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Fishing Native Brown Trout in Pennsylvania Creeks

by Robbi Drake

I fished Oil Creek and Pine creek, two larger than river creeks that run through Crawford and Venango County, in Northwestern Pennsylvania, starting when I had to be carried across them because I was too short to wade.

From the time I was five, on up to fifteen or so, I watched my father, an expert angler, pull browns from those creeks four or five in just an hour or so and wanted to emulate him.

Needless to say it was frustrating to not match his catch until I got a bit older and a lot quieter, and a bit more savvy about trout fishing.

Pine Creek, a trout laden creek in Northwestern Pennsylvania

Browns are the Einsteins of the trout family, and it wasn’t just me that got frustrated by them, but a lot of beginners and pros too who were outfished.

The Brown trout, similar in body contour to the Rainbow, is found throughout the world, and very extensively in the North Eastern United States, populating the trout streams in the area. Native Browns, those born into the stream, as opposed to stocked are lovely creatures, a bit larger in size than their Rainbow trout cousins, and have a lovely pink flesh that is mild tasting.. and did I mention a little harder to get onto the plate.

Browns are famous for their intellect and for their cunning means of avoiding being caught.

When a straightforward fly fishing technique might work for the Rainbow, Browns will step away and avoid the hook and net. Still it does make it far more of a challenge and that much more rewarding.. no, I think the word is thrilling, when you get that giant Brown on the hook.

Nothing can wreck a fly fishing trip for an ardent fisherman faster than a Brown, because the level of intelligence they display about the hook and pole make them so hard to even get a hook into.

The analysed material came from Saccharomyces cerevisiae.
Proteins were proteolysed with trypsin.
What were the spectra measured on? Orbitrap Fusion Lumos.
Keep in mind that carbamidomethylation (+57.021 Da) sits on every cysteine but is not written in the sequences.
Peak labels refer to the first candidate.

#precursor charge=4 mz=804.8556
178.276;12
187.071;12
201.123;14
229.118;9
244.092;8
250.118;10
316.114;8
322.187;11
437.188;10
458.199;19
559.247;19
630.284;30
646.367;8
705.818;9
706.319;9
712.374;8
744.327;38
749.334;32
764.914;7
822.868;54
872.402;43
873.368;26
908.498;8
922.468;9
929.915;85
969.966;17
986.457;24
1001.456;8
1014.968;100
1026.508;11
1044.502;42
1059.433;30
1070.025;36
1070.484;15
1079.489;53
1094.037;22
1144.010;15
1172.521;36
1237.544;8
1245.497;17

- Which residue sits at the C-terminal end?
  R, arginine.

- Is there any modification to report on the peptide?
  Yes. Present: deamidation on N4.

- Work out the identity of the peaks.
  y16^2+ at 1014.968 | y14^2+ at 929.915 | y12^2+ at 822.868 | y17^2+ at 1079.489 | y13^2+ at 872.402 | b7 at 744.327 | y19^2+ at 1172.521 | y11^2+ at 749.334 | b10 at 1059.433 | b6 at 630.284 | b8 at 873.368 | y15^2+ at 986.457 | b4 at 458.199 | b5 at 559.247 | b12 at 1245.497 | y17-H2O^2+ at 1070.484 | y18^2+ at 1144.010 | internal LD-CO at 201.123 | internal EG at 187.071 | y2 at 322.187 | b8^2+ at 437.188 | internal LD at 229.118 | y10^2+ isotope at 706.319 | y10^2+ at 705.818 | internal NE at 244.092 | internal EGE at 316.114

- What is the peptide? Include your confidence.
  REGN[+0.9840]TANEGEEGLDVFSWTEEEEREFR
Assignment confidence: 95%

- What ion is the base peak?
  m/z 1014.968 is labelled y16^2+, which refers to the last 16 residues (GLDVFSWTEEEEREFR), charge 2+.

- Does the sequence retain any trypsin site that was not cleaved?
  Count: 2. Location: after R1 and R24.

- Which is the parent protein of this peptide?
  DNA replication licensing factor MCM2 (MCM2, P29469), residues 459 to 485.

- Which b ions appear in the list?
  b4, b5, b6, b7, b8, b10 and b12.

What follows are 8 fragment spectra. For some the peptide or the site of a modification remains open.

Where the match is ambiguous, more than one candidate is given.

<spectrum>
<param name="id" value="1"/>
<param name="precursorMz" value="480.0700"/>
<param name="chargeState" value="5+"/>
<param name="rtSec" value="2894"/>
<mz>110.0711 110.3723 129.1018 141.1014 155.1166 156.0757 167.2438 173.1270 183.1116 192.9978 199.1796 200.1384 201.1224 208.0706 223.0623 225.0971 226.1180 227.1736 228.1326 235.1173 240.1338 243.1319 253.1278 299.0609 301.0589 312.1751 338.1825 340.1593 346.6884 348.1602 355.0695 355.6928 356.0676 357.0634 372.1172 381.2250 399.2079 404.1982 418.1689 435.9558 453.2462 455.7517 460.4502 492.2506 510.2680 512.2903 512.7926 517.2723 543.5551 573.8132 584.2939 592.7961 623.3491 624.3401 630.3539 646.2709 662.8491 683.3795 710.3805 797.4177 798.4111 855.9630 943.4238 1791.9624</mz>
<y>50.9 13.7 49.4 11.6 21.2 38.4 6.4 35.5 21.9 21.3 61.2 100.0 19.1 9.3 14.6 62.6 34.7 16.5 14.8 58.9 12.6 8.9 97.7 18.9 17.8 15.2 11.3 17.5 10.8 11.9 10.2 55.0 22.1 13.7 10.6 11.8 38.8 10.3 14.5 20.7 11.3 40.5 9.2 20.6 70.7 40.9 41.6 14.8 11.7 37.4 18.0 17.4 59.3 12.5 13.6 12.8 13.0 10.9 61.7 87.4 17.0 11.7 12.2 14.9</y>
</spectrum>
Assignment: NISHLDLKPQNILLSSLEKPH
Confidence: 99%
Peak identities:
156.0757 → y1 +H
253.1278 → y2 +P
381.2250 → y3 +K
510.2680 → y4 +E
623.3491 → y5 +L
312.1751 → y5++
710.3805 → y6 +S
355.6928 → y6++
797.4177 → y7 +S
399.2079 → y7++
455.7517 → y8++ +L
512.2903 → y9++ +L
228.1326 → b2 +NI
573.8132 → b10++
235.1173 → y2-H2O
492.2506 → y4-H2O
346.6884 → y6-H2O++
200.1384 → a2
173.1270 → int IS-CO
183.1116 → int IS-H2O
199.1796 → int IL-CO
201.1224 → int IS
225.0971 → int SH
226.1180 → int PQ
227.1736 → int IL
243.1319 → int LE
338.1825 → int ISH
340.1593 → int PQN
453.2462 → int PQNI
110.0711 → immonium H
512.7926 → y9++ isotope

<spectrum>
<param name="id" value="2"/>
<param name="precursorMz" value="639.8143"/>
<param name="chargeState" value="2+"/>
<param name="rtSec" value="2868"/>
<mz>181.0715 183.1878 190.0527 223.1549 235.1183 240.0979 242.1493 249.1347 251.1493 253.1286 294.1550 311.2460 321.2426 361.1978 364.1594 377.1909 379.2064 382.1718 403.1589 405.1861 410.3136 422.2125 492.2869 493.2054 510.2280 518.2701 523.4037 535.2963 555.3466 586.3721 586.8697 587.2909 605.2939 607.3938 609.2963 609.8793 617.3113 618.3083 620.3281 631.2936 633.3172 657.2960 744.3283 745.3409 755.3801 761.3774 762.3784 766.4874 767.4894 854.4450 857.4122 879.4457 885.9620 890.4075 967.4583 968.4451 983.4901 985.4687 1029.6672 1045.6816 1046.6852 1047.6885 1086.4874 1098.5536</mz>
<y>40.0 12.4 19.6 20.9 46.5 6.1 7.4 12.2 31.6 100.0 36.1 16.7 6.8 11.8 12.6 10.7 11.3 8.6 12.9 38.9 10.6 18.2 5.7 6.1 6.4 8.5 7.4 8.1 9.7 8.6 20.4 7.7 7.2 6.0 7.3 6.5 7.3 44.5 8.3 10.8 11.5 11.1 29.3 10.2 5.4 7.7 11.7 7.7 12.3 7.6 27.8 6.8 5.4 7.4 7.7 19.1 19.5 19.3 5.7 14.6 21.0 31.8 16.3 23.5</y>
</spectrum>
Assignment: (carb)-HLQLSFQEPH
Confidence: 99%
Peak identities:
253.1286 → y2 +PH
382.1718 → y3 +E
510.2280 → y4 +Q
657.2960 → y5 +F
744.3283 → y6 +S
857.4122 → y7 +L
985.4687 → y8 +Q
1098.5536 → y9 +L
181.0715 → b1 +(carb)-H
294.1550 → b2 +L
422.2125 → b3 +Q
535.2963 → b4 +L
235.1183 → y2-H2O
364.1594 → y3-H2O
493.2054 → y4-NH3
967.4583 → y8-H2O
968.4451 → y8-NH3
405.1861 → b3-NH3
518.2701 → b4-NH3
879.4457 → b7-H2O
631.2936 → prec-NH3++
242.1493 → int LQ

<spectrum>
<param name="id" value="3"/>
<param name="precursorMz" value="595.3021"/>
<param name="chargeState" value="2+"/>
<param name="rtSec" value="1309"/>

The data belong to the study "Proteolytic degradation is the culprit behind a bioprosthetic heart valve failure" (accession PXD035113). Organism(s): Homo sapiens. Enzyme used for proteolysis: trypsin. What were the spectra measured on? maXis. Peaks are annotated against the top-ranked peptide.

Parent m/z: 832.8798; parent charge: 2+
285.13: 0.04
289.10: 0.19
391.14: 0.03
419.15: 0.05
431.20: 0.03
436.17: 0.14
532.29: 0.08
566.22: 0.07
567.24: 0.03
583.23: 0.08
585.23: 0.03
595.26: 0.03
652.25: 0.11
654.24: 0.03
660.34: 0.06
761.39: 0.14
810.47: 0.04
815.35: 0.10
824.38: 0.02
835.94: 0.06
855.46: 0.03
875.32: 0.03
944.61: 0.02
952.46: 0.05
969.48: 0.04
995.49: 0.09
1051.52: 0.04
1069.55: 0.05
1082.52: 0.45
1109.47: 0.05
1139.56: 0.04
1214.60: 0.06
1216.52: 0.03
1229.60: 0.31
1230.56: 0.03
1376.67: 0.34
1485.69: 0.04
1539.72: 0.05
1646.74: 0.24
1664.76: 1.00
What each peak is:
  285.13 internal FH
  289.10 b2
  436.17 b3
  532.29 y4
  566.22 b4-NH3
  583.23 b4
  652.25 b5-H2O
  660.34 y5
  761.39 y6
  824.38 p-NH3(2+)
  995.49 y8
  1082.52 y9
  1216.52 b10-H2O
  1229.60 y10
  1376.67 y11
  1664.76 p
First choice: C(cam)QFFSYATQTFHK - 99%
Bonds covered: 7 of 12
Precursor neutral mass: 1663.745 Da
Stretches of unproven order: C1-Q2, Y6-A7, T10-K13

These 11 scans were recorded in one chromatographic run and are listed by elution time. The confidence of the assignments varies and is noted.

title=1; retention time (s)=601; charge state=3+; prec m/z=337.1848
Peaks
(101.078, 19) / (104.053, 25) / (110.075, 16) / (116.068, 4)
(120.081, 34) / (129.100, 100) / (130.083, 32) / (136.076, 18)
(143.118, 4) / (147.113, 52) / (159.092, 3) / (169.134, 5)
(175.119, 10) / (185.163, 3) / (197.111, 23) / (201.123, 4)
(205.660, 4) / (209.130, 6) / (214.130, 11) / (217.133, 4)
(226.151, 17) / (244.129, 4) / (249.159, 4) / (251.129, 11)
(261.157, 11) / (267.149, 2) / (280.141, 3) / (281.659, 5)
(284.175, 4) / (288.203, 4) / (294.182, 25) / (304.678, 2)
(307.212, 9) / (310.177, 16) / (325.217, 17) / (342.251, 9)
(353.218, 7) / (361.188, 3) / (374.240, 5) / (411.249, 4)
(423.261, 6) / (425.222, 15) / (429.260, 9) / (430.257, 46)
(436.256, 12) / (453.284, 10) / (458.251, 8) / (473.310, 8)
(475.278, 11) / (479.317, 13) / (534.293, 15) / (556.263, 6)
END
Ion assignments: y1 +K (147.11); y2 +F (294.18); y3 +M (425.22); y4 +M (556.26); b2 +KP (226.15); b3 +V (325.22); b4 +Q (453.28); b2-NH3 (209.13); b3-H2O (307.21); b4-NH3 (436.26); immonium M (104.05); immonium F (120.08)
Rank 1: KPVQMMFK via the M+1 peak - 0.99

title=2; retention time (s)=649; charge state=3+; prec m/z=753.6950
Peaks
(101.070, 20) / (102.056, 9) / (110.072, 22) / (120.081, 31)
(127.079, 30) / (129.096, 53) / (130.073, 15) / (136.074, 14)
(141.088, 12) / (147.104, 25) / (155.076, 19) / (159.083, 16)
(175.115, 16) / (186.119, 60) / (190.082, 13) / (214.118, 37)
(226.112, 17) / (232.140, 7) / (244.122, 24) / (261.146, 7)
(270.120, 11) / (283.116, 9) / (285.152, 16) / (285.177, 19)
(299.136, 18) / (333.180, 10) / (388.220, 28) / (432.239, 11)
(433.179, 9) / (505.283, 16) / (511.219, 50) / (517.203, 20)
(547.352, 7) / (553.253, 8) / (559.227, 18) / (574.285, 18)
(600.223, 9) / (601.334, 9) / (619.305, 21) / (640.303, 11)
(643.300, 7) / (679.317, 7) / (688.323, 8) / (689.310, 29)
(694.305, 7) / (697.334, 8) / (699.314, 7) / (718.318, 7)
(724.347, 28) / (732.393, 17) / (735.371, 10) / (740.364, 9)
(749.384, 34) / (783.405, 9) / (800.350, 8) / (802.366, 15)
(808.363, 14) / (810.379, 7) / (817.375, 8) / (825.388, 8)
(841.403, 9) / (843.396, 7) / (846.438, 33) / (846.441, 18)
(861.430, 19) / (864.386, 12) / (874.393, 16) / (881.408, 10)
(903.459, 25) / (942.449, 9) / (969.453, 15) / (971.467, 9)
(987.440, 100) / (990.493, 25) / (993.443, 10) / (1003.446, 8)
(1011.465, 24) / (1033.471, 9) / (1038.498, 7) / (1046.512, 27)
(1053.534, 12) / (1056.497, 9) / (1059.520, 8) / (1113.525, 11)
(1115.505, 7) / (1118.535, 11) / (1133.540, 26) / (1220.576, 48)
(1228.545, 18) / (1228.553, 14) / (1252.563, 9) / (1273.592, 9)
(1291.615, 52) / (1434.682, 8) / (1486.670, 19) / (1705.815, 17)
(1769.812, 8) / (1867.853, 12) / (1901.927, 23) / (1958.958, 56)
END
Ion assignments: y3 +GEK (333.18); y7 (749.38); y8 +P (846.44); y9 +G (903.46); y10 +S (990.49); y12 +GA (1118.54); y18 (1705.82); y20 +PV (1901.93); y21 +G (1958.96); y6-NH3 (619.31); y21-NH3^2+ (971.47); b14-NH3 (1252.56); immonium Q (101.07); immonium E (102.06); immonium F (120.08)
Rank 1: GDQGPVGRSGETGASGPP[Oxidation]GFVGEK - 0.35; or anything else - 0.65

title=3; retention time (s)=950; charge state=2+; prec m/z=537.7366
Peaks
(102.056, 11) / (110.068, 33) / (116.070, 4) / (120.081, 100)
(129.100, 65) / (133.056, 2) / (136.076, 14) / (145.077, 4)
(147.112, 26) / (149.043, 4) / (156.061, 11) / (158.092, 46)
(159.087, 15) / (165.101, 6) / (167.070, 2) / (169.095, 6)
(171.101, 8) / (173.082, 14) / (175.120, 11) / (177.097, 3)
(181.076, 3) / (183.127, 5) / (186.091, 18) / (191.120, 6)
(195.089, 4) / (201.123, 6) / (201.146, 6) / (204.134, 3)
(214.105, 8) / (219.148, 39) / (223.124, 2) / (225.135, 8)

Once you do hook him though his smarts get to be that much more apparent.

Instead of jumping and twisting like the average trout, the brown will nearly always head straight off and look for any single obstacle in the whole river or creek, and very often he will snap the line, tangle you so thoroughly that you have to cut the line, or make some runs the likes of which you just can’t keep up with.

A Native Brown, absolutely a fighting fish

All to often, the trout ends up getting away since light tippets and tackle are often usually used when fly fishing for Brown Trout and they just can’t stand up to the test. Most of the One that got away stories you’re going to hear, I’d just be willing to bet, were Browns.

The Brown Trout is recognized by its buttery colored sides and has black and red spots following its body.

To a lot of fishermen, pros and amateurs alike the Brown Trout is an ugly brute. I always wondered how much of that had to do with how often they weren’t caught, and how frustrated they left the fisherman.

In my world, a 20 or 22 inch brown is the most gorgeous fish that exists.. AFTER he’s on the hook..

I’ll tell you something else.. Fly fishing isn’t the only way to catch a Brown.

Having lived in Pennsylvania nearly all my life, I can say I’ve caught as many with a simply ultralight rod and reel than anything else.

They give me a lot more sensitivity, and with the water flowing over rocks and ripples you need to be able to “feel” the fish.
Another thing I use to catch them, no matter who tells you otherwise, is a live worm.

You’d be amazed how effective a live worm can be when its properly presented and by that I mean tied out to its full length, so that its seen as it should be seen.

Brown Trout are remarkably resilient and their survival instinct is nothing less than incredible. They have the ability to live in warmer waters than other trout, along with their resistance to Whirling Disease, and this allows Brown Trout to not only live, but to thrive in areas where Rainbow Trout often struggle to survive, and to grow far bigger than the average trout since the waters are more nutrient filled when they are warmer.

I’m betting that Browns are the wave of the future and I think its best to brush up on your techniques in order to catch them.

If you want the adventure of a lifetime, try a Trout fishing trip to the creeks and streams of the Pennsylvania mountains and foothills. It doesn’t get any better than this.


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